Working with Elasticsearch in .NET

I needed to visualize some data, so I wrote a sample .NET application to see how to work with Elasticsearch and Kibana.

The elastic product page describes Elasticsearch as:

[...] a distributed, open source search and analytics engine, designed for horizontal scalability, reliability, and easy management".

Basically Elasticsearch is a NoSQL database, that makes it possible to index data in form of JSON documents. In constrast to a traditional relational database the data in Elasticsearch is not stored in separate tables, but stored in JSON documents containing all data neccessary for a query.

At the very core of Elasticsearch is Apache Lucene, which is a text search engine library written entirely in Java. Apache Lucene is used to build a search index over the data, and makes it possible to efficiently query the large datasets. In order to make writing queries easier Elasticsearch provides a custom query language called the Query DSL.

Sources

You can find the full source code example in my git repository at:

What we are going to build

The idea is to store the hourly weather data of 1,600 U.S. locations in an Elasticsearch database and visualize it with Kibana.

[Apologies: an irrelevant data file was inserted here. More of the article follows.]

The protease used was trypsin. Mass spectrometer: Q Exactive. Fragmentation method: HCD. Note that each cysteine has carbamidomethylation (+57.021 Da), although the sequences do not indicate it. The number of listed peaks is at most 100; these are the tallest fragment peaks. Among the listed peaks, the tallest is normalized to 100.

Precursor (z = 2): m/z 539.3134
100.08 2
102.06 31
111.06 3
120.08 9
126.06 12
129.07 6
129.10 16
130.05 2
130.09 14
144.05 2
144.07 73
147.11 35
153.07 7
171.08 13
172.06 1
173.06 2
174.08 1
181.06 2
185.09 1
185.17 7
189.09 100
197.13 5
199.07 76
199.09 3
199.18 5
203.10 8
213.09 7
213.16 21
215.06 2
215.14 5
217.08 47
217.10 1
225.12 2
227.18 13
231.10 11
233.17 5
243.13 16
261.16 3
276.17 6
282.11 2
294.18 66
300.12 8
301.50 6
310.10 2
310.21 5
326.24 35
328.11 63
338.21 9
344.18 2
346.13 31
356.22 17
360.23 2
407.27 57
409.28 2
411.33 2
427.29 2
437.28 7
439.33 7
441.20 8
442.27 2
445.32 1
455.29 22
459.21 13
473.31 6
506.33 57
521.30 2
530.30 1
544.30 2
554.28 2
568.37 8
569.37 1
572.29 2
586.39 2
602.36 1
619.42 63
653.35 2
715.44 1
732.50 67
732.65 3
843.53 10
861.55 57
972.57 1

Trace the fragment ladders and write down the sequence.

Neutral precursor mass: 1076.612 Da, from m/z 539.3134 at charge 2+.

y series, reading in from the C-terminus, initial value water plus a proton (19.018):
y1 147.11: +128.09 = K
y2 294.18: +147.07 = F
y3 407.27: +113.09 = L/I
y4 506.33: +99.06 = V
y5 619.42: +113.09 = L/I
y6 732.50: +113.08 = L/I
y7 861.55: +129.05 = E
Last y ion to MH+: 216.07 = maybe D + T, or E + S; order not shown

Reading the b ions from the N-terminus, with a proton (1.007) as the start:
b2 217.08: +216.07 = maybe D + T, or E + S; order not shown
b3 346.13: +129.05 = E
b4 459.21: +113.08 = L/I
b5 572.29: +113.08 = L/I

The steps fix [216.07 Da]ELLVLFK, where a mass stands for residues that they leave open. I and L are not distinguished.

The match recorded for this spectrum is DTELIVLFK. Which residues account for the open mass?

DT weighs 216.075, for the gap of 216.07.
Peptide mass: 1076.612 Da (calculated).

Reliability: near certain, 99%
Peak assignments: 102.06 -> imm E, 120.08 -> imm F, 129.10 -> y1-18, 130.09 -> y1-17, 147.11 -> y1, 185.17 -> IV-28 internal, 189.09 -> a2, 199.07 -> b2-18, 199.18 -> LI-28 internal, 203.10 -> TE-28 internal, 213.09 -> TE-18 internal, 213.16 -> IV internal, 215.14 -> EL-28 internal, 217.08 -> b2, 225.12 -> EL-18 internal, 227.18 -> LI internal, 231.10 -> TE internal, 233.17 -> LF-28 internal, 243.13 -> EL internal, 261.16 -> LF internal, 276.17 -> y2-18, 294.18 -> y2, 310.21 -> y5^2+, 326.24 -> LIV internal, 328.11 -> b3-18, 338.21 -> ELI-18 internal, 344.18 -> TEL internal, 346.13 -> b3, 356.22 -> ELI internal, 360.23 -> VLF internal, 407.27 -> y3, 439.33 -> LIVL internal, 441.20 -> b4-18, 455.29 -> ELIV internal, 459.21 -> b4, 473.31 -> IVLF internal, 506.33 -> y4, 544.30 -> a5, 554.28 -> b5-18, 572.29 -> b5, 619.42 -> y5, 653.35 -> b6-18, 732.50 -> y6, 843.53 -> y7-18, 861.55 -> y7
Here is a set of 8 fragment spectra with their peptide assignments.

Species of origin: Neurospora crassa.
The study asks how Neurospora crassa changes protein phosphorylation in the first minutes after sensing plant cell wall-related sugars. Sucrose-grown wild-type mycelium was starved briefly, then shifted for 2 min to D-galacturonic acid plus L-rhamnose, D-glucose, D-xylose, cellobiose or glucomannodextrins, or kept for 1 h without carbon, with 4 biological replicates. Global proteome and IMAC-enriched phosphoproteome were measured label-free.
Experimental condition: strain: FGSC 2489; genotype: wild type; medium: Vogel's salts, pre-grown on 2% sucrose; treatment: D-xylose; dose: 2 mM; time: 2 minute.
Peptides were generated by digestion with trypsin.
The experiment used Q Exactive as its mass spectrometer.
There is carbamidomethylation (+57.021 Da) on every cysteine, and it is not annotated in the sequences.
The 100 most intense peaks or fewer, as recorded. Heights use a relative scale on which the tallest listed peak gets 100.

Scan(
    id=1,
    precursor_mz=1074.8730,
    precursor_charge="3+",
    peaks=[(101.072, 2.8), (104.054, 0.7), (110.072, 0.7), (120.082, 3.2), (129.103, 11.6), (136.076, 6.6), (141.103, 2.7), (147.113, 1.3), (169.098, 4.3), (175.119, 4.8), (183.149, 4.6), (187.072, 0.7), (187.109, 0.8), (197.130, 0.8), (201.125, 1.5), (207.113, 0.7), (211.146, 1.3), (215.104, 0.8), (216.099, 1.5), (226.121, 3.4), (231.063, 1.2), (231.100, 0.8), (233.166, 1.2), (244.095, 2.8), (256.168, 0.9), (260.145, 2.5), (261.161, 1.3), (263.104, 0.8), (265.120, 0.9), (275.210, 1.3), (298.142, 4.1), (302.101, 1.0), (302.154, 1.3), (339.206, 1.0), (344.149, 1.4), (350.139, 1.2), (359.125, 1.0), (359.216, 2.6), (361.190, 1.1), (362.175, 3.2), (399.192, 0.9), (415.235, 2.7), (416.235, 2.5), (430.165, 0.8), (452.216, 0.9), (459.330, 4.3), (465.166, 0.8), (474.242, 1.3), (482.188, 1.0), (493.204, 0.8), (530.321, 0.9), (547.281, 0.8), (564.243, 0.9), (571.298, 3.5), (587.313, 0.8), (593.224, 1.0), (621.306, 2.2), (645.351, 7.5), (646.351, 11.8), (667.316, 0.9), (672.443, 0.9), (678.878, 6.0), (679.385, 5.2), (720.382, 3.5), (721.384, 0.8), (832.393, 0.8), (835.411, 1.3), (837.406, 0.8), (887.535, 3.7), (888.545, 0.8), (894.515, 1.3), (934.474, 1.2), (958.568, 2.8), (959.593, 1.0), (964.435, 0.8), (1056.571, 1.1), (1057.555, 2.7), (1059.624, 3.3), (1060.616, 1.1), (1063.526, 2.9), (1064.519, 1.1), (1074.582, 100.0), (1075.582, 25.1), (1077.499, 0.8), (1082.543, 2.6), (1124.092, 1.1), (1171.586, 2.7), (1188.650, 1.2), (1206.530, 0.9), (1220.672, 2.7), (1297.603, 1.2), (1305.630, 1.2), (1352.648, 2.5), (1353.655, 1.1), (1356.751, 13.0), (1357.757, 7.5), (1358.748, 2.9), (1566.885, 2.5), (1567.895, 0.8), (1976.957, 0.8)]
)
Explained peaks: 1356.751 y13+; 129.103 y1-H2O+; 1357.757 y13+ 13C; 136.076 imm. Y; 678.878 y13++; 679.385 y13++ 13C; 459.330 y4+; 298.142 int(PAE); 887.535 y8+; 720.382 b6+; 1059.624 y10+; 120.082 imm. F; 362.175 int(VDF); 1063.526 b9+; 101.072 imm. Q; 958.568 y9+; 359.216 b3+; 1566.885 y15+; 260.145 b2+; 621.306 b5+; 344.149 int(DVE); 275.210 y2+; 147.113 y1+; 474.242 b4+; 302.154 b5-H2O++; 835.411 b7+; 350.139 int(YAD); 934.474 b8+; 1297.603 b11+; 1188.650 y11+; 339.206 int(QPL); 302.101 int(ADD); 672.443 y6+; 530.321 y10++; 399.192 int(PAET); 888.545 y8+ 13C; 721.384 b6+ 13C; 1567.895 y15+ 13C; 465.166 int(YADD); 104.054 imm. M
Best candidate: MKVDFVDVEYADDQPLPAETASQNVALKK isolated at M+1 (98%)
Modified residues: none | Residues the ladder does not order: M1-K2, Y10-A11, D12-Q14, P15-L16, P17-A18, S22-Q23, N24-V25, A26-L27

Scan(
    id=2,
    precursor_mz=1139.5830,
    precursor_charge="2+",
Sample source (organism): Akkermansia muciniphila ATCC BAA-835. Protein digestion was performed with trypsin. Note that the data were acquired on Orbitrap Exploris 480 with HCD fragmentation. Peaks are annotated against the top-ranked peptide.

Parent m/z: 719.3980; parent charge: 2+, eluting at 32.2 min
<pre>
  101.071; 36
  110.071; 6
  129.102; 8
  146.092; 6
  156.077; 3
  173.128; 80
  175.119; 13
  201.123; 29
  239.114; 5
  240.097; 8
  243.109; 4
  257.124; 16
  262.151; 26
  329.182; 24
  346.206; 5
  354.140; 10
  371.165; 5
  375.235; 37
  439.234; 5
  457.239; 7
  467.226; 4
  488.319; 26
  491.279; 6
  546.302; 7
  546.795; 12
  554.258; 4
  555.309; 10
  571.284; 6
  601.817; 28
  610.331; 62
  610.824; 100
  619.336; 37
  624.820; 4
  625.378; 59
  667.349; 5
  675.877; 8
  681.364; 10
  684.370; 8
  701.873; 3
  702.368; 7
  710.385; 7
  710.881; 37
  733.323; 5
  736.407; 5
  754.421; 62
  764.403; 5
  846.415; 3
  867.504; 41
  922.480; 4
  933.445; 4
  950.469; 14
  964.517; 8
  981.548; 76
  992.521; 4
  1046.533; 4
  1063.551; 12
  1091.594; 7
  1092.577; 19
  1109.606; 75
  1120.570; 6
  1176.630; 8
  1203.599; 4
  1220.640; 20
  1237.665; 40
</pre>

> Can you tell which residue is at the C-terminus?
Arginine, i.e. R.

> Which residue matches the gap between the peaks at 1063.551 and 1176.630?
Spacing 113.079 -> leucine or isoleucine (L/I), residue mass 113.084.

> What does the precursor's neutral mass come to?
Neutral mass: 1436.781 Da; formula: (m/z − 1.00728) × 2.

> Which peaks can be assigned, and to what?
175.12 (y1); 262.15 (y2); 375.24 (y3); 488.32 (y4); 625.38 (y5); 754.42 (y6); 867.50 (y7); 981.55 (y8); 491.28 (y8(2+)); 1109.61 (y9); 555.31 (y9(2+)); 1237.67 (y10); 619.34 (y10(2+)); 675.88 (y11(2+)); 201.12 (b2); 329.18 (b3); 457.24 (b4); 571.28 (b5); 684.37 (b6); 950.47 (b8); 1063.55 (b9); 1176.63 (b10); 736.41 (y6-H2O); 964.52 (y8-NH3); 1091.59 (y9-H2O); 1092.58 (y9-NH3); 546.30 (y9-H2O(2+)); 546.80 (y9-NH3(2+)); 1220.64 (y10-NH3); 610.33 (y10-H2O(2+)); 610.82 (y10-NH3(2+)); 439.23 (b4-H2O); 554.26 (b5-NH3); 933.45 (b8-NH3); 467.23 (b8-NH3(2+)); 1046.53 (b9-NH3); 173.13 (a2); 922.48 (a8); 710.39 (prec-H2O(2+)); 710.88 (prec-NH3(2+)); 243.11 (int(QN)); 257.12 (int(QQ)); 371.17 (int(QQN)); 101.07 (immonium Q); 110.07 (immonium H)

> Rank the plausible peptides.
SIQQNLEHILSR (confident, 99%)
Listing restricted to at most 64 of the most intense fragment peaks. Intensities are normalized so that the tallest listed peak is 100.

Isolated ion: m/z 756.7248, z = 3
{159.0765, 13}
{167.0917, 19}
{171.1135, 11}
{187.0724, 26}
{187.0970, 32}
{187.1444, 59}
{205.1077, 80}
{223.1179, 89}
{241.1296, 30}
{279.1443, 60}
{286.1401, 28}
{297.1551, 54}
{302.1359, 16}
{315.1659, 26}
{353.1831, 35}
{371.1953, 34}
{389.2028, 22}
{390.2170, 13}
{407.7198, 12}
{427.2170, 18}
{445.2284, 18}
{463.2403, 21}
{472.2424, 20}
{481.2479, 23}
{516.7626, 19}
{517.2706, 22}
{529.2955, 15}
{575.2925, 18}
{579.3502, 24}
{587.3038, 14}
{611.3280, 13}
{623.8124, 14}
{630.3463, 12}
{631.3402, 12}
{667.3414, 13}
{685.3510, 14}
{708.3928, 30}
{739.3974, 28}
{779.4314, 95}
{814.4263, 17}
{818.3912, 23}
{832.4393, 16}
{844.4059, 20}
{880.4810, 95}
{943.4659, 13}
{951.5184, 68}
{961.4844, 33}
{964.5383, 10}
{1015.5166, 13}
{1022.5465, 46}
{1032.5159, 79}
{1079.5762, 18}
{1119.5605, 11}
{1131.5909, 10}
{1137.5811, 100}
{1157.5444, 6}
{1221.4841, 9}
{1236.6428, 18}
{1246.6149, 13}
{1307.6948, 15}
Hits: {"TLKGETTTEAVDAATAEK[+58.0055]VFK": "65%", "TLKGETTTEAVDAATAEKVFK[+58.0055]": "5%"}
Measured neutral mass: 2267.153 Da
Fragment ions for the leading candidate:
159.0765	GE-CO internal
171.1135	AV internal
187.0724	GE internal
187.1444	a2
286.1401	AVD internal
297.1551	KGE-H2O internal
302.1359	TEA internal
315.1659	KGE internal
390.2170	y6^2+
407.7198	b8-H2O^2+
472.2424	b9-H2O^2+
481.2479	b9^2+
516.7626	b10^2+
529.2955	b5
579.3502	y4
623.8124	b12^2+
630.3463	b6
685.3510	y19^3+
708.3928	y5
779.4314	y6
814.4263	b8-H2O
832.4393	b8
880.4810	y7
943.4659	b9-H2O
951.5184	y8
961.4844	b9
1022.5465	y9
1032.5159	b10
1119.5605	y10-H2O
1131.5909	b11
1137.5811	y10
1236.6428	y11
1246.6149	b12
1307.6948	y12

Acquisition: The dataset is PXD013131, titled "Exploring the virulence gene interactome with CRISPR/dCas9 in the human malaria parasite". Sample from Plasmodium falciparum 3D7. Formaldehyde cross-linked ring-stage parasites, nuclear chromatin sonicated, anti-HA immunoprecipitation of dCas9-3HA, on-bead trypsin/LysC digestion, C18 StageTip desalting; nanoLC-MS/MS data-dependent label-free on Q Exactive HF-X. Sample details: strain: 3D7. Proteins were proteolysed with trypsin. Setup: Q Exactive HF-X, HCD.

The final result will visualize the average temperature in March 2015 on a tile map:

Kibana Map Weather Visualization

Prerequisites

Elasticsearch

This example is based on:

Make sure your JAVA_HOME environment variable is set, before starting both.

In Windows this can be done by running (set your JDK version accordingly):

SET "JAVA_HOME=C:\Program Files\Java\jre1.8.0_73\"

Dataset

The data is the Quality Controlled Local Climatological Data (QCLCD):

Quality Controlled Local Climatological Data (QCLCD) consist of hourly, daily, and monthly summaries for approximately 1,600 U.S. locations. Daily Summary forms are not available for all stations. Data are available beginning January 1, 2005 and continue to the present. Please note, there may be a 48-hour lag in the availability of the most recent data.

The data is available as CSV files at:

We are going to use the data from March 2015, which is located in the zipped file QCLCD201503.zip.

Parsing the CSV Dataset

The example is going to use TinyCsvParser to read in the CSV data.

You can install TinyCsvParser from NuGet with:

Install-Package TinyCsvParser

Model

The first thing is to model the data we are interested in. The weather data is contained in the file 201503hourly.txt and the list of available weather stations is given in the file 201503station.txt. The weather stations are identified by their WBAN number (Weather-Bureau-Army-Navy).

LocalWeatherData

The local weather data in 201503hourly.txt has more than 30 columns, but we are only interested in the WBAN Identifier (Column 0), Time of measurement (Columns 1, 2), Sky Condition (Column 4), Air Temperature (Column 12), Wind Speed (Column 24) and Pressure (Column 30).

// Copyright (c) Philipp Wagner. All rights reserved.